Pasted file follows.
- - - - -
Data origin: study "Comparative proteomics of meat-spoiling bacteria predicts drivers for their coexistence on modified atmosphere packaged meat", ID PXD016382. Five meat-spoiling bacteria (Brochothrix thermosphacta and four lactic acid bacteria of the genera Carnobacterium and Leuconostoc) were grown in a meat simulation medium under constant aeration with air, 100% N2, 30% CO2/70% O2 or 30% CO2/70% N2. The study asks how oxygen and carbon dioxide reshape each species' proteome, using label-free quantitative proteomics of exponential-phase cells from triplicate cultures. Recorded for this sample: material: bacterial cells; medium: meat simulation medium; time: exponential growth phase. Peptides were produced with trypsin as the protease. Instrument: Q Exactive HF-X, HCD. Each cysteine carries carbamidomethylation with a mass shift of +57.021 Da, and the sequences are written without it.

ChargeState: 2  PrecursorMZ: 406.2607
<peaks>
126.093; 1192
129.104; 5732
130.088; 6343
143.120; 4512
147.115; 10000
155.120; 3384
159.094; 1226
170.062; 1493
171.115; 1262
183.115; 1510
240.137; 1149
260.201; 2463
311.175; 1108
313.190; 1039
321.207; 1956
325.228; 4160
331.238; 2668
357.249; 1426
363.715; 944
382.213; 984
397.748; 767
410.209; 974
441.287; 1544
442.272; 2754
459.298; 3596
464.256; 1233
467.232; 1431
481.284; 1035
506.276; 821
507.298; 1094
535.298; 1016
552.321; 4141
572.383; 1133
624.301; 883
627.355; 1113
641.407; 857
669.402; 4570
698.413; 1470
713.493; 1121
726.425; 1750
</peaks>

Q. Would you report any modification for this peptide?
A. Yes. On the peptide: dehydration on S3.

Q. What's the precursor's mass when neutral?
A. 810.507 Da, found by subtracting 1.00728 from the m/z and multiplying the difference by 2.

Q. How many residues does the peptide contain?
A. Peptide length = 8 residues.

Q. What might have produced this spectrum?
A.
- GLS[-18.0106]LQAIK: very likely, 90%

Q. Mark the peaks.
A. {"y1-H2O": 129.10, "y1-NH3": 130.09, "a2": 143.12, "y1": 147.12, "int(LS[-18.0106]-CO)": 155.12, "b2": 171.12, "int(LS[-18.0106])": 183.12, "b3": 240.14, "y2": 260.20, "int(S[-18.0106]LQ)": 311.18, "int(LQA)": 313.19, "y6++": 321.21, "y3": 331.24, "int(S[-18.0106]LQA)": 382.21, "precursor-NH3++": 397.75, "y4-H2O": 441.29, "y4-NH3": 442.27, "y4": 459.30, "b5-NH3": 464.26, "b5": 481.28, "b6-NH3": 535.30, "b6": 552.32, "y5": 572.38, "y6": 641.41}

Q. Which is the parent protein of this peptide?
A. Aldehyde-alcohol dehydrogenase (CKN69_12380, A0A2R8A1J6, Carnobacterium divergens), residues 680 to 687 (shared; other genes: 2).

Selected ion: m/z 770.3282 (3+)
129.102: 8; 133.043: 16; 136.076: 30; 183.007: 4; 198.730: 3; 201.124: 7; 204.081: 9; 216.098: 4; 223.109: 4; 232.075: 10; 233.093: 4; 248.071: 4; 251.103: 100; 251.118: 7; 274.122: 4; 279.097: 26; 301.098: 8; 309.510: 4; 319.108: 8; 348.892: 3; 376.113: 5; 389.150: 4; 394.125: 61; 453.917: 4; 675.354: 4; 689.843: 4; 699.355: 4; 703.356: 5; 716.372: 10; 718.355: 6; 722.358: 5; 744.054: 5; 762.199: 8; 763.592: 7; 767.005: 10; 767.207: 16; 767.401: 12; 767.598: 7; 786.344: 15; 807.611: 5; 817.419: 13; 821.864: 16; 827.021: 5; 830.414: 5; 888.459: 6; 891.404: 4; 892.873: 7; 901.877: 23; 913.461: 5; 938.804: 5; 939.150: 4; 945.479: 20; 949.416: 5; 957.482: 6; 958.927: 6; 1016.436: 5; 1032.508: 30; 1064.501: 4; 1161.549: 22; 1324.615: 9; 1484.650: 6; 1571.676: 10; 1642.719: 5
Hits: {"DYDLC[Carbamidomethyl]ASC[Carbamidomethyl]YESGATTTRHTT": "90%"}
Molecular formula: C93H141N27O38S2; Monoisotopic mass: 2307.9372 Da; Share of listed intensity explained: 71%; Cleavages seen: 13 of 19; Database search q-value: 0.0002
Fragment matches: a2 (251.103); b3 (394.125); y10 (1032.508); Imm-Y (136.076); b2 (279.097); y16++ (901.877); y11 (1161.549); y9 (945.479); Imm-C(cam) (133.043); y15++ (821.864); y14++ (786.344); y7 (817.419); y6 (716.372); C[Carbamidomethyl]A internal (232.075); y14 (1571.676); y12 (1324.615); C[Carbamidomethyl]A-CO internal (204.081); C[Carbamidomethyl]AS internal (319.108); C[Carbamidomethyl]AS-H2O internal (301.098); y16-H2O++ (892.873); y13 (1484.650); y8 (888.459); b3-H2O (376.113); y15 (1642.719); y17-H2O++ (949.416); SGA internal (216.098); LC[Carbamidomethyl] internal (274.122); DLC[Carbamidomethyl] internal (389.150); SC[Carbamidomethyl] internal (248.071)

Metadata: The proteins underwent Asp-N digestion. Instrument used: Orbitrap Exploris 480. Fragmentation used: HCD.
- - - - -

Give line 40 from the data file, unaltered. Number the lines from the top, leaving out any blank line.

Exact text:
669.402; 4570